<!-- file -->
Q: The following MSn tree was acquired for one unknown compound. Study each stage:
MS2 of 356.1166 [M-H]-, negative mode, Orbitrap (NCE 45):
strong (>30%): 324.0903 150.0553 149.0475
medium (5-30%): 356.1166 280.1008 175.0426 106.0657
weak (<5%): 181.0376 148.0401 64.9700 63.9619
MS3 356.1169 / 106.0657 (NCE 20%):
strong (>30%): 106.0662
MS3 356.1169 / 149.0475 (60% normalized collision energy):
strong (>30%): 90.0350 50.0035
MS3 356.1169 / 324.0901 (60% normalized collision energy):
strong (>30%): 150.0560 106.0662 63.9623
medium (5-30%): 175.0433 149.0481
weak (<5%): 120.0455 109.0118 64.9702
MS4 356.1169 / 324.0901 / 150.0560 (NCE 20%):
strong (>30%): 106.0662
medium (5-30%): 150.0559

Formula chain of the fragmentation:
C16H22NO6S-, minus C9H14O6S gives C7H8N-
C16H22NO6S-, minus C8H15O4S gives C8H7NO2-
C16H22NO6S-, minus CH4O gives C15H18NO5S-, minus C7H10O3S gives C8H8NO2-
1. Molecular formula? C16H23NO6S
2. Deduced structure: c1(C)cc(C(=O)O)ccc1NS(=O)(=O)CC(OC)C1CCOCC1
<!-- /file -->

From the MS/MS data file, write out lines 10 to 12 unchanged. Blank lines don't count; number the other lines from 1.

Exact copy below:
MS3 356.1169 / 324.0901 (60% normalized collision energy):
strong (>30%): 150.0560 106.0662 63.9623
medium (5-30%): 175.0433 149.0481